David Seymour has said action to address inequities for Māori is equivalent to apartheid.
How is it possible in a wealthy country like ours we continue to have such sharp disparities in areas like health, education and housing simply because of ethnicity.
So, I back our initiatives like the Māori Health Authority, and the role it will play in enhancing our health as a nation.
It doesn’t lessen the health outcomes of anyone else, but it can help to improve the health outcomes for Māori.
David Seymour has also made chilling comments about our Pasifika communities, and claimed those to simply be a joke.
I don’t think it’s a laughing matter.
And then there is Winston Peters. He is seeking to make trans people the enemy in this campaign.
Living fully in your own skin isn’t always easy for any of us at the best of times, and it can be particularly hard for our rainbow communities.
None of them deserve the kind of abuse that is being directed their way, stoked up by politicians who should know better.
As political leaders we have choices – to play into fear or to be optimistic and seek solutions that benefit us all.
I think the biggest issues we face are around our economy, the cost of living, good jobs, good housing, reducing poverty, and addressing climate change.
That’s where our focus should be.
National, ACT and New Zealand First however are focused on dividing us.
They are a coalition of cuts and chaos that won’t be able to get stuff done.
They want to single some of us out and tell us that we’re not as worthy as others. Not as valued as others. Not as Kiwi as others. We know where this leads.
I just won’t accept that. It goes against my values, Labour’s values, and the values that define our country.
I have news for all those who try and divide us and take us backwards. You will fail.
Because for Kiwis, the power of unity has always defeated division.
That is why under my leadership, Labour will not enter into any sort of governing arrangement with any of them.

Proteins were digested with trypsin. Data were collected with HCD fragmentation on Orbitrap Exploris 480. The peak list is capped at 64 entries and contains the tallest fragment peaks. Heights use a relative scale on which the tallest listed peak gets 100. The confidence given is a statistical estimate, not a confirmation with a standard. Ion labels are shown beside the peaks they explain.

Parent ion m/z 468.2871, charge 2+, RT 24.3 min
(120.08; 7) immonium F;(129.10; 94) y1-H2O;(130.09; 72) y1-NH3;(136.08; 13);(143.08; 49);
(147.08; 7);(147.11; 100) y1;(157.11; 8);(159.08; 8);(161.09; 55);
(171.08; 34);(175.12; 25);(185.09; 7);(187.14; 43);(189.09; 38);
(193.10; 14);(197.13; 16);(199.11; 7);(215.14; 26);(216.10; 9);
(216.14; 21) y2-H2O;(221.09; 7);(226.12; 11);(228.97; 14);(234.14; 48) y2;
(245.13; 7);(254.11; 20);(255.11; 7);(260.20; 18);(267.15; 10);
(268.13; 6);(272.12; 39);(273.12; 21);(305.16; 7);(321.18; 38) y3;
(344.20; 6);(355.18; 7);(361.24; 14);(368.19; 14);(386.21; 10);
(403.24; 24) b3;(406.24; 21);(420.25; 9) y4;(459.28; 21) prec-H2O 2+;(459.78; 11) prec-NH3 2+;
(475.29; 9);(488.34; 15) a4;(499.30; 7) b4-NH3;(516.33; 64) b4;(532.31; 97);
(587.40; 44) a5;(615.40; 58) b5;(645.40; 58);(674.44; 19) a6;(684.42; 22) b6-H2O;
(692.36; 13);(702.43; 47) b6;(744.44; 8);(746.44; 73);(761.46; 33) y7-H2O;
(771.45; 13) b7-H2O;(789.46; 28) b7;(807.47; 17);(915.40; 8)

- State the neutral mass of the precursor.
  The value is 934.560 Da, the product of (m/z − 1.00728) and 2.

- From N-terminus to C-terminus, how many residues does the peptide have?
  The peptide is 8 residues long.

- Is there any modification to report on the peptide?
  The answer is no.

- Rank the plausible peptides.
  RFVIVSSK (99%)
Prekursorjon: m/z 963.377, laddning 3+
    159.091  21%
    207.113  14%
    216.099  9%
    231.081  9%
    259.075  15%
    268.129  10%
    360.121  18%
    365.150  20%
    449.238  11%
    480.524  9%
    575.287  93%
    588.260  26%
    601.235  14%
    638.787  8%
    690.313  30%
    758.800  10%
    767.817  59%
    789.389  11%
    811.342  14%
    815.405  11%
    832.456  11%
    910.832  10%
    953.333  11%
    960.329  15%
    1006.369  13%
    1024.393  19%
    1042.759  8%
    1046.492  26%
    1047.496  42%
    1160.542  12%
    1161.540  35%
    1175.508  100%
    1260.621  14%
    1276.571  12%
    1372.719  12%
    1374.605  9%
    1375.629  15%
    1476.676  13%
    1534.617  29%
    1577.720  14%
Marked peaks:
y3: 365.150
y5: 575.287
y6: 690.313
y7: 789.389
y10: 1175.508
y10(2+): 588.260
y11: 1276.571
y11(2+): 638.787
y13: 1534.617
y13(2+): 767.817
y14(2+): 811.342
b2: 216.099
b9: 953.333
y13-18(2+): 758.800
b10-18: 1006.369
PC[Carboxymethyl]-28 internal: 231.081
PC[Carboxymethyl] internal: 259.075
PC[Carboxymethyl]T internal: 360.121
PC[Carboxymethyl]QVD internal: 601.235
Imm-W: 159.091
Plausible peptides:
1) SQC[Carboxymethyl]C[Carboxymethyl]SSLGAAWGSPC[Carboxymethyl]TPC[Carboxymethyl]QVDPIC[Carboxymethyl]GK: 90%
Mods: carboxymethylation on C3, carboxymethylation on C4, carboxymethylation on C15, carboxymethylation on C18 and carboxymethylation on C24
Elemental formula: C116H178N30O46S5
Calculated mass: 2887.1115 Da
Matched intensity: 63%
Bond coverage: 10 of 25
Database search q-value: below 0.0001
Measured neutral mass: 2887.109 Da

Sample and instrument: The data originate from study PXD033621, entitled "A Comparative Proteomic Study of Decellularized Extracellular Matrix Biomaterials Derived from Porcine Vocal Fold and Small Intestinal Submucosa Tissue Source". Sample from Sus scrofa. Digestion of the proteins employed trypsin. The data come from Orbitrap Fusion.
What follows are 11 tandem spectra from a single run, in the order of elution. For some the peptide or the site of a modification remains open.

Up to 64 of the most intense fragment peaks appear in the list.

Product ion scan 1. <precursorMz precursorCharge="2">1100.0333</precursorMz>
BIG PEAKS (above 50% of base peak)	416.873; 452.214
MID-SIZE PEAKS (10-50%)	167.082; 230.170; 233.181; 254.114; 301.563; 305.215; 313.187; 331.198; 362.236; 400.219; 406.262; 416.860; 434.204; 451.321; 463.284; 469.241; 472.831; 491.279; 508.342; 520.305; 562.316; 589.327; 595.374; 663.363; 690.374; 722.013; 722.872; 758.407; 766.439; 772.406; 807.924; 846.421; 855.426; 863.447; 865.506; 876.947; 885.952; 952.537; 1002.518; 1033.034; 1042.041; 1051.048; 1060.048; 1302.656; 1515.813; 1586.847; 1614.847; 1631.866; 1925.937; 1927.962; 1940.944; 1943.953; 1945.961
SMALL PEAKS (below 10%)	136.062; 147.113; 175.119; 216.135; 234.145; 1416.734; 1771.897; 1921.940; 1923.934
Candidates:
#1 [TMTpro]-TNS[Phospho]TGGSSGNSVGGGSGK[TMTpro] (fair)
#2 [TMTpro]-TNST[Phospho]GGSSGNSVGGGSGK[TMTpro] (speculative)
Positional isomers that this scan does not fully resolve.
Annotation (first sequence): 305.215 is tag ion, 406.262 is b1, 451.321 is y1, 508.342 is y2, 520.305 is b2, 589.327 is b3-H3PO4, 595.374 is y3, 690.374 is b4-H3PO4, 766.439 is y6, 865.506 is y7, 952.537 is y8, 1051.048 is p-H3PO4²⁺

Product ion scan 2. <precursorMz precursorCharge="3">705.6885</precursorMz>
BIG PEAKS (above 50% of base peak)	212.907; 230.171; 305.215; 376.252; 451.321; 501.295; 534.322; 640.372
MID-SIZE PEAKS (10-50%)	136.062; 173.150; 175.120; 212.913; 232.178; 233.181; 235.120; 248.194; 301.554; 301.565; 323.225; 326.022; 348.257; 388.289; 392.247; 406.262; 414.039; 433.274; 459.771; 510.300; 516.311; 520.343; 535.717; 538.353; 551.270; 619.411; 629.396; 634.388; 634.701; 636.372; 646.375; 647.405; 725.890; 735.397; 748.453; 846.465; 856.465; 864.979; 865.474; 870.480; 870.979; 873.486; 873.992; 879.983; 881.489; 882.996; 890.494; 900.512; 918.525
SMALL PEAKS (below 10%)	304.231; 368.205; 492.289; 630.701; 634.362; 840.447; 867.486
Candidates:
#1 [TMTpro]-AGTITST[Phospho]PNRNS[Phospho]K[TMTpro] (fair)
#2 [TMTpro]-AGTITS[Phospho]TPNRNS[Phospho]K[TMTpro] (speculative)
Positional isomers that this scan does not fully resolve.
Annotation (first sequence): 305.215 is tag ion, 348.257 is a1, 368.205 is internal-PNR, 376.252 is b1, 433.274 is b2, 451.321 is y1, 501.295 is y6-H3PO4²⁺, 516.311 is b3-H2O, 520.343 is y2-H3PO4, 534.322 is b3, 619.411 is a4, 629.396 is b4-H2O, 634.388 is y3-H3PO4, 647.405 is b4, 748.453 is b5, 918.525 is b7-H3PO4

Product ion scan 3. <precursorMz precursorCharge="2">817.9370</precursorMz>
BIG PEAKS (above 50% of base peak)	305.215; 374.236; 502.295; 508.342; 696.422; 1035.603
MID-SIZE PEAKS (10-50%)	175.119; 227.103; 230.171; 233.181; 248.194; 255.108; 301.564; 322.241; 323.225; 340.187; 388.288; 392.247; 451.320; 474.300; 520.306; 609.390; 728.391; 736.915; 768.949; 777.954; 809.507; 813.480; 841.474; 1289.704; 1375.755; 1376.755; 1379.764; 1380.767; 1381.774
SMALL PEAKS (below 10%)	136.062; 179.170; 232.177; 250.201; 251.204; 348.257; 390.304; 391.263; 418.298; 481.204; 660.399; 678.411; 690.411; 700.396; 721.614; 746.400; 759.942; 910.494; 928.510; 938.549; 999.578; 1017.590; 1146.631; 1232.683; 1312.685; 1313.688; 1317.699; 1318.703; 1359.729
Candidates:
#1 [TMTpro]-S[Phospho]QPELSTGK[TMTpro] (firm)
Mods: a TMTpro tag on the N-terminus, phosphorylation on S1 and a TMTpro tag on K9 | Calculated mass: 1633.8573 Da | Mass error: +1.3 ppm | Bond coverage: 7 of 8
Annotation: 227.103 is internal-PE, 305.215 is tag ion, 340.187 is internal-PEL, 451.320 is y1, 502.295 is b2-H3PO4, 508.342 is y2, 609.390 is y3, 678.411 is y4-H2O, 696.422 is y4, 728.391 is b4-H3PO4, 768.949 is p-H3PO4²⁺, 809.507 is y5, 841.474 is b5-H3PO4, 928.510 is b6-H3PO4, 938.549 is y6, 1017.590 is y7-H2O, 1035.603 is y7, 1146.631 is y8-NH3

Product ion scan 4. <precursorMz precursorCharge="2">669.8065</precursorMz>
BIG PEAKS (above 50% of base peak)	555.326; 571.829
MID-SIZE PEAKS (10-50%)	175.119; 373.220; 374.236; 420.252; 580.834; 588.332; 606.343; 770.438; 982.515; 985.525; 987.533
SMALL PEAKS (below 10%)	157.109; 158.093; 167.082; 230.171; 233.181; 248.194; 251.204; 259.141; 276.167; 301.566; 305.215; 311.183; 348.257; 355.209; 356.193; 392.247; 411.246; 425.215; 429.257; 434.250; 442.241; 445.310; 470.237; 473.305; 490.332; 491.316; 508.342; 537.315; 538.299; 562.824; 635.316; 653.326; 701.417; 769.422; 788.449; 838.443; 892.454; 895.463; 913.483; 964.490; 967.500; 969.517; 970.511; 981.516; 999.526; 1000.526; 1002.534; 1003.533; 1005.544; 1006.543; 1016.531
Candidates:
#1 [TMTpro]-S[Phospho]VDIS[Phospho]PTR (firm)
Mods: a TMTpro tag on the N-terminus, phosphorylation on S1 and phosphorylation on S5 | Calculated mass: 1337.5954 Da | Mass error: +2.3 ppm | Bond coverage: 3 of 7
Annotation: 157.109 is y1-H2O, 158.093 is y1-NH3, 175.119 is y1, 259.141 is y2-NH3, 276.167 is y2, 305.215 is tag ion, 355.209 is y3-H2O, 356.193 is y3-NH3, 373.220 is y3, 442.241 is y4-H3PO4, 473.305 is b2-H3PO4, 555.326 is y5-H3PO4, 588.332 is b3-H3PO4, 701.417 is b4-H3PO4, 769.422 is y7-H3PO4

As to the parties we will work with.
The Green Party have been part of confidence and supply or cooperation agreements with Labour for the past six years.
We have worked constructively over that time and can continue to do so.
We share a common direction, just with different ways of getting there.
We’ll both campaign vigorously on our separate platforms and each try and maximise our own vote. That’s fine with me.
But we know after the election we will be able to work constructively together in the best interests of New Zealand.
The Māori Party has in the past supported National in government, but they are a party we can work with too.
Sir John Key had a constructive relationship with the Māori Party in Government, and I believe I will too.
Labour is proud of our own long track record of representation and advancement of Māori and will be contesting vigorously in the Māori seats this election.
We don’t agree with everything the Māori Party says, but I’m confident we have enough shared values and goals to work together if that’s what New Zealanders decide.
Ever since its formation over 100 years ago, the Labour Party has been the party of progress in New Zealand.
We stand for workers’ rights to a fair deal and a women’s right to choose.
We are proudly nuclear free and combat discrimination where we find it.
And we are for inclusion and mutual respect.
I reckon most New Zealanders think that way too.
As a nation we’re proudly diverse.
What makes us different from the rest makes us better and unique.
It’s summed up in the pride that Kiwis feel about our country when we travel overseas.
The best little country on earth.
One where everyone gets a fair go, and we help each other out.
So, in this election when casting your vote, I’m asking New Zealanders to think about what type of leadership you want and what kind of country you want for your children, your friends your workmates and loved ones.
One that winds the clock backwards on workers, on women, on the environment and on inclusion.
Or one that keeps moving forward, together.
I will bring New Zealanders together.
I’m a leader who’s in for you, whether you’re Māori, Pacifica, Pakeha, gay, straight, born here, migrated here, a man, a woman, trans, young, old, or different in your own way.
I’m in it for you.